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NEWS
Erin Cox and The Baltimore Sun | October 2, 2013
With the federal shutdown, Maryland can only pay to feed low-income women and children for a "limited period of time," the state's budget secretary said Wednesday. The state can cover the cost of food stamps and energy programs until the end of October, the secretary said. But she is still talking with the White House and its budget office on how to pay for the federal Women, Infant and Children nutrition program that helps feed about 150,000 people in Maryland each year. "That is one program that the government has said they're not going to provide funding for," Department of Budget and Management Sec. T. Eloise Foster said at a Board of Public Works meeting.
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NEWS
By Kevin Rector and The Baltimore Sun | October 2, 2014
More than two dozen West Baltimore homeowners are suing the state of Maryland to block the planned Red Line transit project from tunneling beneath their block, contending that they were inappropriately left out of the planning process. They seek more than $22 million in damages for lost property value and emotional distress. "Right now, they've lost so much of the value of their homes," said Lewyn Scott Garrett, one of three attorneys representing the 25 homeowners in the 300 block of N. Fremont Ave. in the city's Poppleton neighborhood.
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NEWS
By Timothy B. Wheeler, The Baltimore Sun | March 27, 2011
Maryland officials say they've detected little or no trace of radiation in the state from the Japanese nuclear reactor accident, though federal agencies are reporting slightly elevated levels of radioactive iodine in rainwater in Pennsylvania and Massachusetts. Dr. Joshua M. Sharfstein, Maryland secretary of health and mental hygiene, said that monitoring by state agencies of air, water and food supplies has found "no reason for public health concern. " The Environmental Protection Agency and the Centers for Disease Control and Prevention announced Sunday that "very small amounts" of radioactive materials might be detected in air and precipitation across the country using very sensitive equipment.
ENTERTAINMENT
Timothy B. Wheeler and The Baltimore Sun | September 28, 2014
The decades-long decline in lead-poisoned children in Maryland has essentially stalled, but state officials said Thursday they are taking steps in the coming months to address gaps in the marathon effort to eliminate the environmental health threat. Statewide, 2,622 youngsters up to age 6 were found to have harmful levels of lead in their blood last year, according to an annual report just released by the Maryland Department of the Environment. That's down 4 percent from 2012, though the number of children with seriously elevated lead levels grew slightly, from 364 to 371. Exposure to even minute amounts of lead can harm still-developing brains and nervous systems of young children, leading to learning and behavioral problems.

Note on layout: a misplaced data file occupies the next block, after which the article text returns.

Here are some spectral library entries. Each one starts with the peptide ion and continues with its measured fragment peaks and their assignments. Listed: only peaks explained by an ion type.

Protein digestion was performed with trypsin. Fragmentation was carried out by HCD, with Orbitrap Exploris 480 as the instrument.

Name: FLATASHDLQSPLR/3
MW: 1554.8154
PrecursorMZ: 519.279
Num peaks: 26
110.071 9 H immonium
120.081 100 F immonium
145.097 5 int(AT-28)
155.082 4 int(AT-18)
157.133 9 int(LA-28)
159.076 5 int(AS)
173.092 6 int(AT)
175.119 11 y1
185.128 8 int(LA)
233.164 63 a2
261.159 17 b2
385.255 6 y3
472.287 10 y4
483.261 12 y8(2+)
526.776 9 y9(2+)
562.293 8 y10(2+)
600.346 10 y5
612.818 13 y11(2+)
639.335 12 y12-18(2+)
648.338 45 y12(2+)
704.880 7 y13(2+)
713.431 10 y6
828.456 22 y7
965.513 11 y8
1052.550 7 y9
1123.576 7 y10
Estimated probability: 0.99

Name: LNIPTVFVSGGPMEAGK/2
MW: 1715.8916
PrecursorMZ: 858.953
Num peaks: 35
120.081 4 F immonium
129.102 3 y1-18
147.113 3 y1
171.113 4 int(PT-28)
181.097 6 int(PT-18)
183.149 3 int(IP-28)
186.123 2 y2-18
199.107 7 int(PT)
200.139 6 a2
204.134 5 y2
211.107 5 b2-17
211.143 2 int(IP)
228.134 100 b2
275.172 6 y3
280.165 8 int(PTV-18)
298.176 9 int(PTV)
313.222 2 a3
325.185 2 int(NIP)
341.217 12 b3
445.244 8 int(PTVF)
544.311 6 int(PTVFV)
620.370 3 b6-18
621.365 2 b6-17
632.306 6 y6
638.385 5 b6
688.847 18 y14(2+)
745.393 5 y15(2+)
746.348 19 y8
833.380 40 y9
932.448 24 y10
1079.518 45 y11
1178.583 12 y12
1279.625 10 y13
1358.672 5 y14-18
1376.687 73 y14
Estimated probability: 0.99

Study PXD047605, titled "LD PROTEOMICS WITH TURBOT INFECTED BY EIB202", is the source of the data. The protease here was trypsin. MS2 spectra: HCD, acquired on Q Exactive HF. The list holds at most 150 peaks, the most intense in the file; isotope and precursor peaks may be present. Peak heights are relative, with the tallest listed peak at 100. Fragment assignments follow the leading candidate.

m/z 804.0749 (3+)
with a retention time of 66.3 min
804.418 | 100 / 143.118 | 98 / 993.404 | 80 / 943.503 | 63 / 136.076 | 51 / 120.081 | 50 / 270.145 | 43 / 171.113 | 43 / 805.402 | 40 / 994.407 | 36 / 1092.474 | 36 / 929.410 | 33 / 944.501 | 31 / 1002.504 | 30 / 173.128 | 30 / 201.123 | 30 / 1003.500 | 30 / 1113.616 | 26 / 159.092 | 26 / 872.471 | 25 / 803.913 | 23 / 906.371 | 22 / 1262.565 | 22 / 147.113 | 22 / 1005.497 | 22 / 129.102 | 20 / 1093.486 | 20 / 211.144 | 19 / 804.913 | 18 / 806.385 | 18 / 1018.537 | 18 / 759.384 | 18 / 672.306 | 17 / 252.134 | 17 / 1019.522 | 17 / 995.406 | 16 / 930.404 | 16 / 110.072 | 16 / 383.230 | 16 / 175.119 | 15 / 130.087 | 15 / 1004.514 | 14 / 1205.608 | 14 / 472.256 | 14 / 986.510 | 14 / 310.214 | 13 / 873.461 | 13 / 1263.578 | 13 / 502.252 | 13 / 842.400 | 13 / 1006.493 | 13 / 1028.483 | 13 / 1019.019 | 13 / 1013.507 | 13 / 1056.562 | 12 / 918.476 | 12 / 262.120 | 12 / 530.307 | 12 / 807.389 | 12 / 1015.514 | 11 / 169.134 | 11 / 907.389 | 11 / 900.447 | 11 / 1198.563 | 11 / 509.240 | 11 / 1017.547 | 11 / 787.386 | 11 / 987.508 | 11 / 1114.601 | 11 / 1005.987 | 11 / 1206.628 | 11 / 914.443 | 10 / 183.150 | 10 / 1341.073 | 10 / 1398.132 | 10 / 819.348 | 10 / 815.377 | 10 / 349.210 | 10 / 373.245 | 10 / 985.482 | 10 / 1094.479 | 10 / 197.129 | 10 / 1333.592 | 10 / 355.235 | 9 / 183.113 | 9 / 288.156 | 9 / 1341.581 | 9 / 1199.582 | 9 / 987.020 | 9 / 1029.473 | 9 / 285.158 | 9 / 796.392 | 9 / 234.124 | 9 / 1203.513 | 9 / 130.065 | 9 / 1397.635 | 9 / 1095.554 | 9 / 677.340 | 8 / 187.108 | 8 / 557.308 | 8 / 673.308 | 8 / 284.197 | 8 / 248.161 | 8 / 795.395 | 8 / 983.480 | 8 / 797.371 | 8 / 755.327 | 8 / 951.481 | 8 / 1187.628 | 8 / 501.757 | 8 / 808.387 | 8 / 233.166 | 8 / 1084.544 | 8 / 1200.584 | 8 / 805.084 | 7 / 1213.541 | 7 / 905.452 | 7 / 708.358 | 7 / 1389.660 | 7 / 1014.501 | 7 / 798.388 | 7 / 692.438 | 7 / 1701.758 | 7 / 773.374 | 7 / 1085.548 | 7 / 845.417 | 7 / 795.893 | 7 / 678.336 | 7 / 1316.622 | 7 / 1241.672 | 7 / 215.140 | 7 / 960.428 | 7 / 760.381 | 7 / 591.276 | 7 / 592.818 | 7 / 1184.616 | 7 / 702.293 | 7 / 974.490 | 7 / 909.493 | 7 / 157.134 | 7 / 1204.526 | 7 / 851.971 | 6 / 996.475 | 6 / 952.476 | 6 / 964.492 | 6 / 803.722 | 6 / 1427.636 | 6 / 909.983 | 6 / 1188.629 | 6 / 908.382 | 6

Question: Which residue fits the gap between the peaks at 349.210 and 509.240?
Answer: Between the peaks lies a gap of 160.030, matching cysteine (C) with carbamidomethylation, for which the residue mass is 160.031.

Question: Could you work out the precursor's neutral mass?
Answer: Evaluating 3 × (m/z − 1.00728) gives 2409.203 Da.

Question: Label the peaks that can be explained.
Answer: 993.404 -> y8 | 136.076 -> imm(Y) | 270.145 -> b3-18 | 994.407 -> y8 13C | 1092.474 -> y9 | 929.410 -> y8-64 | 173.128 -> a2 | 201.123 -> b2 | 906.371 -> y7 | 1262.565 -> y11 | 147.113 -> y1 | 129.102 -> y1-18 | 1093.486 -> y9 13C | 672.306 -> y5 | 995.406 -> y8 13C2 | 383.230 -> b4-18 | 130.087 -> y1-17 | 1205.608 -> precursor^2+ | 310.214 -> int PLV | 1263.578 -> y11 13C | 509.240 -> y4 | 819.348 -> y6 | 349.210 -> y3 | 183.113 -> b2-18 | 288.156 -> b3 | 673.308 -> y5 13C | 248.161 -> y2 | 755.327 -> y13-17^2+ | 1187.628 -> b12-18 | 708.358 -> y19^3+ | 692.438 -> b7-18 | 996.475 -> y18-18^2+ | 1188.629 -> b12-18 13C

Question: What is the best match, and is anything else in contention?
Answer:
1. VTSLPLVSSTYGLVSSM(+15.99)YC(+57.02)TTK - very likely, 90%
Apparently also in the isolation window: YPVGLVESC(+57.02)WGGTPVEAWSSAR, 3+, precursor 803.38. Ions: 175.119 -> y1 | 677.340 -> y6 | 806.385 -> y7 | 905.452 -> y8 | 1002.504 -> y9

NEWS
By Andrea F. Siegel, The Baltimore Sun | October 18, 2010
Anne Arundel County police and state officials are investigating how two county officers checking on an elderly woman assumed she was dead when, in fact, she was not. "The initial facts in this case are deeply disturbing. I take this matter extremely serious and have ordered a thorough investigation of this incident," Anne Arundel County Police Chief James Teare Sr. said in a statement. Earlier this month, a Severna Park woman had called 911 because she hadn't seen her neighbor, Ruth Shillinglaw Johnson, 89, in five days.
NEWS
By Lynn Anderson and Lynn Anderson,SUN STAFF | January 26, 2005
State officials lifted all restrictions on flu shots yesterday, saying there is enough vaccine on hand to offer influenza vaccinations to everyone - not just people at high risk from the illness. Maryland joins at least 17 other states that have done the same after the federal government eased restrictions last month, according to the Association of State and Territorial Health Officials. A national shortage of flu vaccine prompted Maryland officials to limit those eligible to receive it. The shortage occurred when 48 million doses of adult vaccine - roughly half the expected U.S. supply - were pulled from the market after bacterial contamination was found in a British production facility.
NEWS
By Ivan Penn and Ivan Penn,SUN STAFF | February 10, 2005